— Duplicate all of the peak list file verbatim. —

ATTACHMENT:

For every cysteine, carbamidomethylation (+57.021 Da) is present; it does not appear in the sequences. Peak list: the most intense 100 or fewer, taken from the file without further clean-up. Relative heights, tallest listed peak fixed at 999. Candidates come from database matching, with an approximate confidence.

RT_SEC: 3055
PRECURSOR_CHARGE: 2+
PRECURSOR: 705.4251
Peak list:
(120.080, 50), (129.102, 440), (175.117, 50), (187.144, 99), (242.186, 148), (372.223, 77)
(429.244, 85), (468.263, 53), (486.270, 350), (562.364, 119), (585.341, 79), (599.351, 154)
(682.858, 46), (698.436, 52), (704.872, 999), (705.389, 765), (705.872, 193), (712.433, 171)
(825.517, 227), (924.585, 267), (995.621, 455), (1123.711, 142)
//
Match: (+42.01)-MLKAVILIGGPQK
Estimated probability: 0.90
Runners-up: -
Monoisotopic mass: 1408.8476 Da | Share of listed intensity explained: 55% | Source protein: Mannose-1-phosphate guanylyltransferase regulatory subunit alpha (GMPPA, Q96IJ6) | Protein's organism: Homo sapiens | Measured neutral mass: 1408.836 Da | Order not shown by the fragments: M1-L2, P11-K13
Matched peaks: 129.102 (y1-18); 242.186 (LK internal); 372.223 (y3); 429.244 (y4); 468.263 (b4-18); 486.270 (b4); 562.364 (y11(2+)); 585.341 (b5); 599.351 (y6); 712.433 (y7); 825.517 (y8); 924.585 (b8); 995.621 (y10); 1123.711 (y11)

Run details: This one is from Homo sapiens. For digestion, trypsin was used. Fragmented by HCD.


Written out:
For every cysteine, carbamidomethylation (+57.021 Da) is present; it does not appear in the sequences. Peak list: the most intense 100 or fewer, taken from the file without further clean-up. Relative heights, tallest listed peak fixed at 999. Candidates come from database matching, with an approximate confidence.

RT_SEC: 3055
PRECURSOR_CHARGE: 2+
PRECURSOR: 705.4251
Peak list:
(120.080, 50), (129.102, 440), (175.117, 50), (187.144, 99), (242.186, 148), (372.223, 77)
(429.244, 85), (468.263, 53), (486.270, 350), (562.364, 119), (585.341, 79), (599.351, 154)
(682.858, 46), (698.436, 52), (704.872, 999), (705.389, 765), (705.872, 193), (712.433, 171)
(825.517, 227), (924.585, 267), (995.621, 455), (1123.711, 142)
//
Match: (+42.01)-MLKAVILIGGPQK
Estimated probability: 0.90
Runners-up: -
Monoisotopic mass: 1408.8476 Da | Share of listed intensity explained: 55% | Source protein: Mannose-1-phosphate guanylyltransferase regulatory subunit alpha (GMPPA, Q96IJ6) | Protein's organism: Homo sapiens | Measured neutral mass: 1408.836 Da | Order not shown by the fragments: M1-L2, P11-K13
Matched peaks: 129.102 (y1-18); 242.186 (LK internal); 372.223 (y3); 429.244 (y4); 468.263 (b4-18); 486.270 (b4); 562.364 (y11(2+)); 585.341 (b5); 599.351 (y6); 712.433 (y7); 825.517 (y8); 924.585 (b8); 995.621 (y10); 1123.711 (y11)

Run details: This one is from Homo sapiens. For digestion, trypsin was used. Fragmented by HCD.